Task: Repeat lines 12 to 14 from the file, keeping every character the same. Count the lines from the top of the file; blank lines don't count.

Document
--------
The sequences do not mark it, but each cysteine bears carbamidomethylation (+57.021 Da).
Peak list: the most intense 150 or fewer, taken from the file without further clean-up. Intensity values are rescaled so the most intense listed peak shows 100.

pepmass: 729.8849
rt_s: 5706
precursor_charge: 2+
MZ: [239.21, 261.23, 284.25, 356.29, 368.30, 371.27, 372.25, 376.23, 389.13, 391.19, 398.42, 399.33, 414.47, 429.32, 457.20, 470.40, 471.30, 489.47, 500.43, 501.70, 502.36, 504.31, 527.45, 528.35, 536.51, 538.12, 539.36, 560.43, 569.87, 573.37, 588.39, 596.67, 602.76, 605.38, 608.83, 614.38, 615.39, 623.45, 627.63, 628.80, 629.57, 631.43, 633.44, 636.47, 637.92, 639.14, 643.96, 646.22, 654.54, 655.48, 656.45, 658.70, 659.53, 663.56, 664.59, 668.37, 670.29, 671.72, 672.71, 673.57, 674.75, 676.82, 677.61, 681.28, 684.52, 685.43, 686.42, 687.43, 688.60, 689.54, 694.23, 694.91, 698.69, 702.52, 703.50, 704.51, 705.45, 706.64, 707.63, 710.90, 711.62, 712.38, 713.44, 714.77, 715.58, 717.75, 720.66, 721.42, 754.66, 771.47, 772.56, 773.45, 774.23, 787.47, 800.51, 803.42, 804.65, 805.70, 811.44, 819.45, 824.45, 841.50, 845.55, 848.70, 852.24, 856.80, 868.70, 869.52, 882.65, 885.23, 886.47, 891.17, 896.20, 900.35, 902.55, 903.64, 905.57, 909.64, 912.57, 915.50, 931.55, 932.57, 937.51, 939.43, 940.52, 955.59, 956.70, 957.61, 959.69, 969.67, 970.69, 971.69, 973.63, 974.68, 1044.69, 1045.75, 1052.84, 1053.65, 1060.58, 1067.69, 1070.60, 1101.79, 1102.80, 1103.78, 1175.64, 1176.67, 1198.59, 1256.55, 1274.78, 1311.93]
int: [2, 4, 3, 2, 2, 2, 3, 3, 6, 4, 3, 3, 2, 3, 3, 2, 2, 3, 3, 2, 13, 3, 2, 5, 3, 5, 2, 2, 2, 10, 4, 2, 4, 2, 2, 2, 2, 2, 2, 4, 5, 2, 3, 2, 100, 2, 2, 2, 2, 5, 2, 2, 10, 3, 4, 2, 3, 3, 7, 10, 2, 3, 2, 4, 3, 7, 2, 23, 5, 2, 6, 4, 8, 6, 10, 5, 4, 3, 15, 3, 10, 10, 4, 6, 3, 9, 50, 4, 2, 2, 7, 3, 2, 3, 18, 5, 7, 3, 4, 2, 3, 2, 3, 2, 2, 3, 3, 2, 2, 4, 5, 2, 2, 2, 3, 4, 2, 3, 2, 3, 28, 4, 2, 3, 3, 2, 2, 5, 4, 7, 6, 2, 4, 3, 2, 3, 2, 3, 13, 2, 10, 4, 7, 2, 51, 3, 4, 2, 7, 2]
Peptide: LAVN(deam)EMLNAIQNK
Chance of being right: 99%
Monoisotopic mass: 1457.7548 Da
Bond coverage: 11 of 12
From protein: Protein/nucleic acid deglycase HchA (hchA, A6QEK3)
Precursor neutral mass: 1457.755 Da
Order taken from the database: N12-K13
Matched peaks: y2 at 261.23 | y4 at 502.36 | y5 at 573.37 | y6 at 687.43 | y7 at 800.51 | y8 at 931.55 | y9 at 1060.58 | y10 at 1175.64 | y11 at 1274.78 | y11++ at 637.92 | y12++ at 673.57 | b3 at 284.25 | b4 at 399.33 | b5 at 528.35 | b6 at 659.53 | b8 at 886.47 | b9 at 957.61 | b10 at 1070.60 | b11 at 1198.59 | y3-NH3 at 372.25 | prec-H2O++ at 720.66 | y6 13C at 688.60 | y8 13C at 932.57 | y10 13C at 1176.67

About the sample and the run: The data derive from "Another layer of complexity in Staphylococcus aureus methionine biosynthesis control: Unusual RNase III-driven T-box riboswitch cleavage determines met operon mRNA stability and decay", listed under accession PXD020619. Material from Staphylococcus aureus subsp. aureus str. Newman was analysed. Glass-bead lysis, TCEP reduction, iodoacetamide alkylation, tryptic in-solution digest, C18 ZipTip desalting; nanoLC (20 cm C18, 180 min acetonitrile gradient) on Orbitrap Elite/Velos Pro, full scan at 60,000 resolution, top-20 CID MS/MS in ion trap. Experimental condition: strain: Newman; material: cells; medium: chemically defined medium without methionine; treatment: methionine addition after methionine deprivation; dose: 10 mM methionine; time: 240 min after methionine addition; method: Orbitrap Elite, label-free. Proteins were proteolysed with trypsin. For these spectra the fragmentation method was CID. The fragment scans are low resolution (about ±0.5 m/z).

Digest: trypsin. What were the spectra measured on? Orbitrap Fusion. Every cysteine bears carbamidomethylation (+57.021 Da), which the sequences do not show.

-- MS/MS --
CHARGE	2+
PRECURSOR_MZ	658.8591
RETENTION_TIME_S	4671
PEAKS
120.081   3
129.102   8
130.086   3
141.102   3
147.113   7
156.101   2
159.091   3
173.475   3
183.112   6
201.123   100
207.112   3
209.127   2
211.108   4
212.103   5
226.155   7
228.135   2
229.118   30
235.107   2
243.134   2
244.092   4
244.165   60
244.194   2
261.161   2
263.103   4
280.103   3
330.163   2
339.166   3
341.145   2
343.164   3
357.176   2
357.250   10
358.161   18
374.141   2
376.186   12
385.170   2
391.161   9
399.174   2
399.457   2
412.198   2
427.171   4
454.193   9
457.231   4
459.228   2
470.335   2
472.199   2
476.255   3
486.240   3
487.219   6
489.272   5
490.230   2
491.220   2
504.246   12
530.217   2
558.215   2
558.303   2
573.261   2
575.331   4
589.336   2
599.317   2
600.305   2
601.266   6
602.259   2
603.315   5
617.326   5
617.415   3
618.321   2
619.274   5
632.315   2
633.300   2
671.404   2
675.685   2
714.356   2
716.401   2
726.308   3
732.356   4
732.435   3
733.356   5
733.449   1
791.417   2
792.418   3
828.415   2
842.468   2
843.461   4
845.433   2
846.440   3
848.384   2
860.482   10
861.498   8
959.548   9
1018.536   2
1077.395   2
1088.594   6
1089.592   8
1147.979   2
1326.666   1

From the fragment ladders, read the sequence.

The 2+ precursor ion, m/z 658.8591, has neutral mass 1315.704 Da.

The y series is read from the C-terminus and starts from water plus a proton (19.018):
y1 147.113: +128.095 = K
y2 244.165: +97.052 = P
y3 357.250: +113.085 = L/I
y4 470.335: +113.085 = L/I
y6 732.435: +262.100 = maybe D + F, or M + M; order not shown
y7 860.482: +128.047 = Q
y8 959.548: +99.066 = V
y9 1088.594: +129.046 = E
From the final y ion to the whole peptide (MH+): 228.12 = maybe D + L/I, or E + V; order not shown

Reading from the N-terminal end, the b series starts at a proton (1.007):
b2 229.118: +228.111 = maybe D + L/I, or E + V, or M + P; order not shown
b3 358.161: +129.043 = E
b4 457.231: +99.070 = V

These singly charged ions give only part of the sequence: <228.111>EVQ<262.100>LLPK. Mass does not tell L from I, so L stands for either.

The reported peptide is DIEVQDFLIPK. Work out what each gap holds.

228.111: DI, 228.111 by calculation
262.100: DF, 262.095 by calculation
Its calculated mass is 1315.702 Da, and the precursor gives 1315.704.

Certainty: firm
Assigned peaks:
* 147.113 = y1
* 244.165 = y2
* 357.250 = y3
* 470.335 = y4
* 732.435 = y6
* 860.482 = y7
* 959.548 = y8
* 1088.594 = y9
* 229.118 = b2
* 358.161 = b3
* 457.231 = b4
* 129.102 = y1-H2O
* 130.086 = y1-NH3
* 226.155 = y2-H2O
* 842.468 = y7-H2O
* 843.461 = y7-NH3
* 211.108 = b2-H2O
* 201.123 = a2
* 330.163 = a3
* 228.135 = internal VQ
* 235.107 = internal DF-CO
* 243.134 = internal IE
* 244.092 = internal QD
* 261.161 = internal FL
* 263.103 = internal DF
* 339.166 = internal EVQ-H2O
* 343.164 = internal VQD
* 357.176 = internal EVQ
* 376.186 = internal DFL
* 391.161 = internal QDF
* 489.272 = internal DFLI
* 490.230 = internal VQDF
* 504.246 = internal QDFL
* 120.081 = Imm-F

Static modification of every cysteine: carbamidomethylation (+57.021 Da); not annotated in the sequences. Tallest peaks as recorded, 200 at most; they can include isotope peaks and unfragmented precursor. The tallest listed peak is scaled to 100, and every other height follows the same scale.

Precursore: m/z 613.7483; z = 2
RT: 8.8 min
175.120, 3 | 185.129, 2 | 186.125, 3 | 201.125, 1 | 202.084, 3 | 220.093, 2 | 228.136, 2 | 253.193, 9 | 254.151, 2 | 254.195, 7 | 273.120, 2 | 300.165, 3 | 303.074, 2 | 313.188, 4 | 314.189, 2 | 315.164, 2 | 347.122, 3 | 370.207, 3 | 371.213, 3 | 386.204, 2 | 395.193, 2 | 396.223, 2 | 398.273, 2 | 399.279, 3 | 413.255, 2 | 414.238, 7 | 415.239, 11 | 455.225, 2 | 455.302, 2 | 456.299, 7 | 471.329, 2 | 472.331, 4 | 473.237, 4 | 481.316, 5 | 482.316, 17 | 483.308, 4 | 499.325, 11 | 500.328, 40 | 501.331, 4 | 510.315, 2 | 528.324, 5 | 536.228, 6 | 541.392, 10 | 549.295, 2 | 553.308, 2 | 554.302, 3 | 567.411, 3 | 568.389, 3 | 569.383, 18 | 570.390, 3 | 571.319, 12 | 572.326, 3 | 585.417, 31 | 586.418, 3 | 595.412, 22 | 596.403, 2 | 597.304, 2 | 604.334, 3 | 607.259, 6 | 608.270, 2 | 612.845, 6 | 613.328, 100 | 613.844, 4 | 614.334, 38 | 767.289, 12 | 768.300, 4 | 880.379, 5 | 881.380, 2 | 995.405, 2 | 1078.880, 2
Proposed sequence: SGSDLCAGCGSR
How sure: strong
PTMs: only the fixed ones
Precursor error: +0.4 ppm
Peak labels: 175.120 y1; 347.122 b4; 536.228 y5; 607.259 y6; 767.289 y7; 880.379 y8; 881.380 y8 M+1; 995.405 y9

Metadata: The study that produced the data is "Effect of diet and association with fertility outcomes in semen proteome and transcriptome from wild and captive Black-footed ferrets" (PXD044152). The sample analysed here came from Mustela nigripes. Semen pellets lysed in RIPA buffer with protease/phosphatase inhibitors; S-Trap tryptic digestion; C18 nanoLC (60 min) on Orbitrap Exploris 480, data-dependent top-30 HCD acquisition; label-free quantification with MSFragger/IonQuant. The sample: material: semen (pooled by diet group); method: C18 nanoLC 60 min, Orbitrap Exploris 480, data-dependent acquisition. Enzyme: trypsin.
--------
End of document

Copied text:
From protein: Protein/nucleic acid deglycase HchA (hchA, A6QEK3)
Precursor neutral mass: 1457.755 Da
Order taken from the database: N12-K13